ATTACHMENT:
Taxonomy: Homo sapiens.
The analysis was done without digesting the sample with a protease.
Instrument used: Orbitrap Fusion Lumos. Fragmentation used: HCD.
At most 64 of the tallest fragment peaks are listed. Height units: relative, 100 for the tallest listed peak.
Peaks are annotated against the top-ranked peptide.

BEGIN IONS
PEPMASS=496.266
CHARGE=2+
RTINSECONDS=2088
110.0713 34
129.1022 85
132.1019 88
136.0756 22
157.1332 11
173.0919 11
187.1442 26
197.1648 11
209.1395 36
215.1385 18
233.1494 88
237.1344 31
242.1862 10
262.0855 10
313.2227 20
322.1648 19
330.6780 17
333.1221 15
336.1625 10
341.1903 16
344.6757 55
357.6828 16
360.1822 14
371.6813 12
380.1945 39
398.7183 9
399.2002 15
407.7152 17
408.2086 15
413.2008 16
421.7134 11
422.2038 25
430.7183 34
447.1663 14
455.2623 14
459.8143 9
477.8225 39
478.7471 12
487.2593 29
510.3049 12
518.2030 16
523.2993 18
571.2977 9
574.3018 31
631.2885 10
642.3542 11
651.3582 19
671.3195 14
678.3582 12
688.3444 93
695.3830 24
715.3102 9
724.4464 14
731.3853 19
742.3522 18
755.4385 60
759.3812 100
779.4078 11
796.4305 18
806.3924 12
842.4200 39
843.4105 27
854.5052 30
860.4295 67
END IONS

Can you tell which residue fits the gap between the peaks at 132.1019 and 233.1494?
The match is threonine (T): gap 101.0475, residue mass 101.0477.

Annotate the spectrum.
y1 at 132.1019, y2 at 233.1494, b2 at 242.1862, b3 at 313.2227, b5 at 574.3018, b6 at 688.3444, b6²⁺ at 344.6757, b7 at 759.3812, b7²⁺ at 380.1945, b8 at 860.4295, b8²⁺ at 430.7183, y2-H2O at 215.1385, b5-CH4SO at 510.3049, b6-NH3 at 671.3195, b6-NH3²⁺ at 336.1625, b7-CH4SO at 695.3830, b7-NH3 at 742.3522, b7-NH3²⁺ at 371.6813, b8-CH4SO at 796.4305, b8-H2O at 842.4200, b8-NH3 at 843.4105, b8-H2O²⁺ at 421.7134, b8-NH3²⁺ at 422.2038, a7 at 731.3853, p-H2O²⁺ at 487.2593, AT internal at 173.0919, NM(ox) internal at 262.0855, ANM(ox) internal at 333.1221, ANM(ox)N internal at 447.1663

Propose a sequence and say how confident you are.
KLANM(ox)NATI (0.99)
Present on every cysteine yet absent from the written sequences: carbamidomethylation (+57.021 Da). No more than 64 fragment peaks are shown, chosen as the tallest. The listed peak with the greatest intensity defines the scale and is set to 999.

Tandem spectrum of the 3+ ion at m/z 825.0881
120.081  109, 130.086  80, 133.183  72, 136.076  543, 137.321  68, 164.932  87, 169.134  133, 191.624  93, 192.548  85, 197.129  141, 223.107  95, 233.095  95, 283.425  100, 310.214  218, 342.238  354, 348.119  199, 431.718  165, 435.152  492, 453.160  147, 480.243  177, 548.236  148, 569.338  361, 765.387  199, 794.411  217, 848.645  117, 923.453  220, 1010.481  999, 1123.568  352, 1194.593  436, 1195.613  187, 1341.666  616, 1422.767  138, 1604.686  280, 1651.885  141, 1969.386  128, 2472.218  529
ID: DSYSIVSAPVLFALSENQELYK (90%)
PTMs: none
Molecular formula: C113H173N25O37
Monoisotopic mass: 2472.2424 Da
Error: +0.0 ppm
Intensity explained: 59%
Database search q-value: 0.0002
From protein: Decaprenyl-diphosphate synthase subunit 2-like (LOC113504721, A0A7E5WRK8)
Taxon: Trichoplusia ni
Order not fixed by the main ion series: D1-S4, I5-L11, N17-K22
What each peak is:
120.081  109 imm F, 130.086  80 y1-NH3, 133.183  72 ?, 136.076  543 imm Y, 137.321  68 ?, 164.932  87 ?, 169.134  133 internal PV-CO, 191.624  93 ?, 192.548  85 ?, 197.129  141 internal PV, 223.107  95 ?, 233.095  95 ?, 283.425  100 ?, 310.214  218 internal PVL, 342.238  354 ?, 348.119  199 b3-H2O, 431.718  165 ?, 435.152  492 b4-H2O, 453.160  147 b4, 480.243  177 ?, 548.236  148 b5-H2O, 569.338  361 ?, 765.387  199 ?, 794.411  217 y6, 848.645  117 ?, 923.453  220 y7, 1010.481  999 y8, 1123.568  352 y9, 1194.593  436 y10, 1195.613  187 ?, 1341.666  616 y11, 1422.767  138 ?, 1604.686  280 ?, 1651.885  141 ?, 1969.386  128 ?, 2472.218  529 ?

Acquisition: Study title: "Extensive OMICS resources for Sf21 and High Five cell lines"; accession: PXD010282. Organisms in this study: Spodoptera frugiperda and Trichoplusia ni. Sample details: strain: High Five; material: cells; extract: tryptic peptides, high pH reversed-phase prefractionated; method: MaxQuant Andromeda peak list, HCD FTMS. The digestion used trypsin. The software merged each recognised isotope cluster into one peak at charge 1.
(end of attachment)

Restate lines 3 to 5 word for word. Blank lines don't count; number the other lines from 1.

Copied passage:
Instrument used: Orbitrap Fusion Lumos. Fragmentation used: HCD.
At most 64 of the tallest fragment peaks are listed. Height units: relative, 100 for the tallest listed peak.
Peaks are annotated against the top-ranked peptide.